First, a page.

Could a business partner be the key to your startup’s success?

Starting up

3 March 2023

According to our 2022 Startup Report, 43% of small business owners in the UK cite the ability to be in control as one of their top reasons for starting up. While having complete control over decisions can be a great perk of running a business solo, there’s also merit to co-founding your business with a partner.

According to the UK government, a partnership is the simplest way for two or more people to run a business together, so it would seem the most logical way to go if you’re looking for some extra support when getting started.

There can be a lot of benefits to having people by your side when starting up, but partners can also lead to unique challenges that solo entrepreneurs don’t have.

We’ll share some top tips for having a successful partnership when starting up and share a few insights from our 2022 Startup Angel Winners, Team Repair, which has five co-founders working together to develop essential STEM skills in more young people.

Types of partnerships

If you’re looking to take on a partner as you start your business, it’s important to understand that there are a few different partnership models for you to choose from. Each of these has their own rules and responsibilities with HMRC, so make sure you understand them before deciding on a partnership model.

General partnership

In this model, both partners will have equal liability and decision-making capability. Every party in the general partnership has equal responsibility for debts and lawsuits that the business may incur but equally, they all have the right to make binding decisions for the business. The UK Government has guidance on how to set up a general partnership here.

Limited partnership

In this arrangement, there is one general partner who manages the business and then one or more individuals who are limited partners. A limited partner typically contributes money to help set up the business but cannot manage the business or remove that original contribution. They may be liable for some debts but only up to the amount they have contributed. Find out more on how to set up and run a limited partnership on the UK Government website.

Limited liability partnership

A limited liability partnership is similar to a limited partnership but tends to have more general partners. As such a partnership agreement is particularly helpful when using this arrangement and should cover: how profits are shared among members, who needs to agree decisions, division of responsibilities and how members can join or leave the LLP. Learn more about limited liability partnerships and the responsibilities associated with them.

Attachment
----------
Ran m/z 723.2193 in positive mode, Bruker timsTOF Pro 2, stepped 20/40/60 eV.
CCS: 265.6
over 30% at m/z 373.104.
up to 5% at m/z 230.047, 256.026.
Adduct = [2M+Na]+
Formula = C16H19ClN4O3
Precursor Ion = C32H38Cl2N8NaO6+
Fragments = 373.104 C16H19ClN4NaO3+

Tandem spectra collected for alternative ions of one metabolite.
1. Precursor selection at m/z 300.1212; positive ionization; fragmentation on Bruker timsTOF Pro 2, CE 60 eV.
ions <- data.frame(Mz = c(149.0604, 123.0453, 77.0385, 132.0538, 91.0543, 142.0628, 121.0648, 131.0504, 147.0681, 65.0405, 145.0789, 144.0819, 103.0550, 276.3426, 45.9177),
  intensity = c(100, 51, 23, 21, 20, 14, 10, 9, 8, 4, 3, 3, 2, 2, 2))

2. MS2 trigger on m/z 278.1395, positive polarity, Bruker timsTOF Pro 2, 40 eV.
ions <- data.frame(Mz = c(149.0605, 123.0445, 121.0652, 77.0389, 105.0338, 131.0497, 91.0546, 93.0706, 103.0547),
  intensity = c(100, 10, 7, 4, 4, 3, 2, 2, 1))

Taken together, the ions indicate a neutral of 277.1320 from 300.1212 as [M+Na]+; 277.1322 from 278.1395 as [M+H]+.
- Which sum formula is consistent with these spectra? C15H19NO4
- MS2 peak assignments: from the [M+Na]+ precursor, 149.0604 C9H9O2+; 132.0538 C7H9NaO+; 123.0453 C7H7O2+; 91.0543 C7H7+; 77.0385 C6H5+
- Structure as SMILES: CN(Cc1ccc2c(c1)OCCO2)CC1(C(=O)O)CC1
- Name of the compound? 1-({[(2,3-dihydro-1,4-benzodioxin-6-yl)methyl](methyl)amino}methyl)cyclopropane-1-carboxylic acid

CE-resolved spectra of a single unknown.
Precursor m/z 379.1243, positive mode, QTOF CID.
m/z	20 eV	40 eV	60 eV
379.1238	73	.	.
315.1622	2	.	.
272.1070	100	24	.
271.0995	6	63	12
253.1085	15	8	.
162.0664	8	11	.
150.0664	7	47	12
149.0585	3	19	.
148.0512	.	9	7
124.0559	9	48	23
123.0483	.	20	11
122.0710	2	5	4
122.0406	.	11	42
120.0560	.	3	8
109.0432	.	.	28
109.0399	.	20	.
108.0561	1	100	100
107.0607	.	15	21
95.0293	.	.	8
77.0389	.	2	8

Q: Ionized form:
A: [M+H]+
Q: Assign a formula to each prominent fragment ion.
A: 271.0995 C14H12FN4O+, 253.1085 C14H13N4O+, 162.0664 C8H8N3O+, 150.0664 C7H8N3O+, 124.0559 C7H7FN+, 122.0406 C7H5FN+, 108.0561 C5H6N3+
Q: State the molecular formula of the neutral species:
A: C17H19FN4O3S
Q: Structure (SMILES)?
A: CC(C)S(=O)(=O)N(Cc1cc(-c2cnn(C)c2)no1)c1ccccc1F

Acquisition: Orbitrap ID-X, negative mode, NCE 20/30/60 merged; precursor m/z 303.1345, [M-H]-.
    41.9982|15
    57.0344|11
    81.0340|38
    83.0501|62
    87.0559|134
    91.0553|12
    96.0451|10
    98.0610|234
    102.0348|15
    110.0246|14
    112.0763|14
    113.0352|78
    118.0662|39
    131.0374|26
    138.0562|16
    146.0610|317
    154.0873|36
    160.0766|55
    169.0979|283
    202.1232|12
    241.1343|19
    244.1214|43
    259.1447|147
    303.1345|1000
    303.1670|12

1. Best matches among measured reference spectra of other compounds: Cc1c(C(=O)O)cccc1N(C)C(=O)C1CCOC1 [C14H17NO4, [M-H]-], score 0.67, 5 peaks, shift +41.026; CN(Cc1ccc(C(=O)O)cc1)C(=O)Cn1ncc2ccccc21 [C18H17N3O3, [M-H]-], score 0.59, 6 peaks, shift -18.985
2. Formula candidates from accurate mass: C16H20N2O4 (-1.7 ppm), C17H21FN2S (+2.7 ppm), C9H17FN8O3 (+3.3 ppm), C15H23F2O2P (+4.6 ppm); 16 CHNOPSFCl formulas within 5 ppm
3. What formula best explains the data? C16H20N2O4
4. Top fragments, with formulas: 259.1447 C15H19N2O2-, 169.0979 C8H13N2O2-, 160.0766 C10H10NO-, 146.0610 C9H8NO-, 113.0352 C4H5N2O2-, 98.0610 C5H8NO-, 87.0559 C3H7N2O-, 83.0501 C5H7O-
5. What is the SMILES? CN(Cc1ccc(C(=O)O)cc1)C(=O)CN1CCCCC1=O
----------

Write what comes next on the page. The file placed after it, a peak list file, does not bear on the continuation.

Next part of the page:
Advantages having a business partner

A problem shared is a problem halved. There are distinct benefits to having a business partner to share the challenges of being a startup owner with. Let’s explore a few of the best parts of having a business partner:

Workload benefits

Sharing a business means sharing the workload. As a small business owner you’ll get pulled in many different directions and need to take care of many different tasks which aren’t related to your core product or service. In fact, 27% of small business owners in the UK say having to do their own admin is one of their biggest challenges.  

Anais Engelmann, the Chief Creative Officer of Team Repair said: “Up until now it was a time-balancing act. It’s helpful that, with the Startup Angel funding, one team member can now go full time and a few others can be part time.”

Having so many people to share the workload between has allowed them to keep the business moving forward while pursuing other professional activities as well.

Financial advantage

Having more than one founder rather than one can give more credibility to your business and significantly increase your likelihood of raising investment as you now have multiple networks to tap into. Connecting with a broader network can help you find more opportunities for funding or making useful connections. If you’re using some of your own money to fund your business, having more partners can also mean more money available as there’s more people putting forward initial funds.

Shared pool of skills

A co-founder that compliments your skills – can make for a powerful start to your business. Anais spoke strongly about the value of having a good team: “it’s so important that we have all those different hats that we can wear within the business. When you’re first building up a team, I think that’s really helpful. Going forward if I were to ever start another business, I would want to match the diversity of skills that we have here.”